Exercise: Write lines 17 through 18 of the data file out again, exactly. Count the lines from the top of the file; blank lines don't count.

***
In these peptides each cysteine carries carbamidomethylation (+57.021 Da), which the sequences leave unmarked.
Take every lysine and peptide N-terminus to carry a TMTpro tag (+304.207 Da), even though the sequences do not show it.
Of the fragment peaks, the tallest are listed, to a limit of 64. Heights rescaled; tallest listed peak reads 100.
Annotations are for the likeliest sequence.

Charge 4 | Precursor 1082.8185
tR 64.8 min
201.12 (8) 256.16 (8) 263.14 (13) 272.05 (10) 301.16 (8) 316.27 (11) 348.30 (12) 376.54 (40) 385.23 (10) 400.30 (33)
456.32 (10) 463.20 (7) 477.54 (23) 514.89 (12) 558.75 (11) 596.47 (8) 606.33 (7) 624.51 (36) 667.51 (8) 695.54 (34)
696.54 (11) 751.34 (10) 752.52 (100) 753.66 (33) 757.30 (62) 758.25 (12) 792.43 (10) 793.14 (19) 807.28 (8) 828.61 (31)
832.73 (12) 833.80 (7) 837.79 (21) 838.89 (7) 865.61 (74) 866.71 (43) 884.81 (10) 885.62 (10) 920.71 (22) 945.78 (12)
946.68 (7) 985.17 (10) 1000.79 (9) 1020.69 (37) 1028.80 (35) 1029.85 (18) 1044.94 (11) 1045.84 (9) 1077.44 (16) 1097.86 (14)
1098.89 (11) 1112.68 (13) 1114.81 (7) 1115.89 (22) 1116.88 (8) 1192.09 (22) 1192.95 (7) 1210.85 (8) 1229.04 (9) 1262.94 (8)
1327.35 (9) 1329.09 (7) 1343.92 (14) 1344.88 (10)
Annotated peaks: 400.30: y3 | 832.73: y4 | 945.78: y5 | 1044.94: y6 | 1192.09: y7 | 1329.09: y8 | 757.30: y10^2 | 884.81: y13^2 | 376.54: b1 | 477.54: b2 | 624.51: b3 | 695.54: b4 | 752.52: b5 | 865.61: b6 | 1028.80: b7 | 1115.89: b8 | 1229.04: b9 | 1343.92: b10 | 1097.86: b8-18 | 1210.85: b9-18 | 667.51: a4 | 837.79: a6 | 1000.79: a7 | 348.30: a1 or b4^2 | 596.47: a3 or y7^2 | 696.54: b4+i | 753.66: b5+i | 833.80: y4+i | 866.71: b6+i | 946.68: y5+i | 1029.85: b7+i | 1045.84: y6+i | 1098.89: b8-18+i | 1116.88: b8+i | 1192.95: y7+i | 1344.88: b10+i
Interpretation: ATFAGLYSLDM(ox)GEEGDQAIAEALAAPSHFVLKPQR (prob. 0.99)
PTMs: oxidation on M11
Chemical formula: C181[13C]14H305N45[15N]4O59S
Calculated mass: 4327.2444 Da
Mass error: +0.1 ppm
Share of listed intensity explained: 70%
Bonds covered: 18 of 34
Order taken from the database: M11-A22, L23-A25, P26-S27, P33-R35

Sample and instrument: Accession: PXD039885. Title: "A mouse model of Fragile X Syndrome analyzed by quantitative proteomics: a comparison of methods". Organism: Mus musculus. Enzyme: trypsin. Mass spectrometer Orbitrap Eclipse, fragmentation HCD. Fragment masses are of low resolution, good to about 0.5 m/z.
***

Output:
Chemical formula: C181[13C]14H305N45[15N]4O59S
Calculated mass: 4327.2444 Da